The Book of Ruth

"Naomi entreating Ruth and Orpah to return to the land of Moab," William Blake, 1795 (Detail)

"Naomi entreating Ruth and Orpah to return to the land of Moab," William Blake, 1795 (Detail)

Last night I dreamed that my mother’s death was a lie, one she told, one she staged, in order to “get out of something.” As in life, she did not elaborate. I was confused, amazed. I told her I thought it excessive to stage one’s own death. I also thought it was the best lie she’d ever told.

In the dream, I saw her as I had never seen her in life: naked, admiring herself before a mirror. She was standing. She raised her arms over her head. She glanced vaguely toward the ceiling and, smiling, said something like, “Oh yes, I was over there the whole time.”

I knew I was dreaming because she had a full head of hair, and the bones in her chest were no longer visible, and the flesh on her arms, when she raised them, was full and there were small, silken threads there that caught the light.

In the dream, I was the age I am now but my body was small as a child’s; as I sat listening to her, I saw that my feet didn’t touch the ground; they dangled. I didn’t like seeing them like that. What age was I?


My mother’s body lies between her father’s and her brother’s, in the rambling cemetery overlooking the sea in Phan Thiet.

After the funeral, my younger sister and I swam in the sea. It was raining and we were the only people in the water. Our cousins sat under beach umbrellas and watched us. Their mothers, our aunts, told me that as the oldest child, I would know three years of mourning, “Nothing but mourning!” and then, after the third year, “Happiness. Like you have never known.” I didn’t believe them.

I was happy then and there, floating on the water.


I boarded a plane and flew back to the States, alone. Whereupon I sat down and began a note to the doctors and nurses who had taken care of my mother: My name is thúy lê, my mother was My Nguyen. You may remember her-

I pushed the note aside. I wasn’t asking if they remembered her. I was saying, I grant you permission to remember her. I was saying, Will you remember her with me. I was saying, Read her name aloud, next to my name, and remember us. I continued.

I continued-I am writing to let you know that she passed away on March 23 rd , at 11:05 a.m., surrounded by family and friends, in her childhood home in Vietnam. Thank you for the kindness and the care you gave to her.


The phone call came in early December: My mother had been admitted to the emergency room. A tumor the size of a lemon. Advanced stage of colon cancer. Spread to the liver. What can be done? Painkillers. At this late stage, when the cancer is so far advanced. She’s young, only 48 years old. However at this late stage, I have to tell you. There are very effective painkillers.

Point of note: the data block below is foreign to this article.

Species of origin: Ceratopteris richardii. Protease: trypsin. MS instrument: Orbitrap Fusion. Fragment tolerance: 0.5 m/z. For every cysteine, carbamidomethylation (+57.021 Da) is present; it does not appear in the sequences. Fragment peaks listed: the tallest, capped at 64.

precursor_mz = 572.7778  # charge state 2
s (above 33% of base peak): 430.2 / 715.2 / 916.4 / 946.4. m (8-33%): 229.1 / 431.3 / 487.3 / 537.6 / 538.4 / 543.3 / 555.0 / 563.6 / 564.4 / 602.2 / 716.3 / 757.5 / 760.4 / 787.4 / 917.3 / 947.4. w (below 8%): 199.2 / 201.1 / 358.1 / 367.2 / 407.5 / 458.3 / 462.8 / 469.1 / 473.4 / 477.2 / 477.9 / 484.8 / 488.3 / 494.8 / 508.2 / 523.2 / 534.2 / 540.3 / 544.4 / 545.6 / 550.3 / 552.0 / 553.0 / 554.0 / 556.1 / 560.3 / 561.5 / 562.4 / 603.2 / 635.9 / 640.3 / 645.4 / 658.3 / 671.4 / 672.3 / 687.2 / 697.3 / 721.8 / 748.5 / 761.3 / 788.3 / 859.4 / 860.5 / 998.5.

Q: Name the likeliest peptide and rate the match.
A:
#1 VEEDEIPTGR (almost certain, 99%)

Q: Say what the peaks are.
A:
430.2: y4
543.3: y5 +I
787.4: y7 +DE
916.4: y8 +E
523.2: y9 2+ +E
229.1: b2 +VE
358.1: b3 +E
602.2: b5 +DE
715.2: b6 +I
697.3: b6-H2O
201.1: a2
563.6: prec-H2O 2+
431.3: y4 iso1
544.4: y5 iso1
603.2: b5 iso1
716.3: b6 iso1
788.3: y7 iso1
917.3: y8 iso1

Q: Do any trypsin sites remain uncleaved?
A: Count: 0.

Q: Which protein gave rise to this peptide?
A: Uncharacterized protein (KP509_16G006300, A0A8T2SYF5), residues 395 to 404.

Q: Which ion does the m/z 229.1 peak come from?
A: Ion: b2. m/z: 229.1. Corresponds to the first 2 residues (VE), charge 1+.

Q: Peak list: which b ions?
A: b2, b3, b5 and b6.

I listened closely and carefully. I opened my notebook, and turning past the pages where I’d copied out a recipe for “Pear and cherry tart, serves 8” and a recipe for “Mussel and tomato soup, serves 4,” I made the following notes:

CAT scan-cancer

biopsy tomorrow

cancer in uterus

spread to liver

and then I did my laundry and packed some things

ink cartridges

letter box


denim dress

striped t-shirt

tank tops

and washed my hair.

I went to bed, woke, and boarded a plane to San Diego.


I pulled the hospital curtain aside and there she was, thinner than I had ever seen her. She sat up, and I leaned in to hug her. As I held her in my arms, all I could feel was my own panicked heart, racing.

Her doctor came by and as he spoke to me, she listened, unblinking. Whenever he looked at her, she smiled. As soon as he left, she turned to me. “What is it? What did he say?” “I’m not sure,” I said. “I’m trying to understand.”


On the plane to Singapore, en route to Vietnam, I sat beside a man from New York City. He was part of a group of people who were headed to Bali for a vacation. “Scuba diving,” he said. “Ever been?” “No,” I said, ” though I’ve always wanted to.” Outside the window: clouds and night. “What’s in Vietnam? Are you from there?” “Yes. My mother.”

Flying back from Vietnam, there was a long layover in Singapore. I floated in the swimming pool of the airport hotel. It was night and plane after plane took off over me, while a three-quarters moon hung high above, looking down as I looked up, neither of us blinking.

lê thi diem thúy is the author of a novel, The Gangster We Are All Looking For. You can read some of her poems here.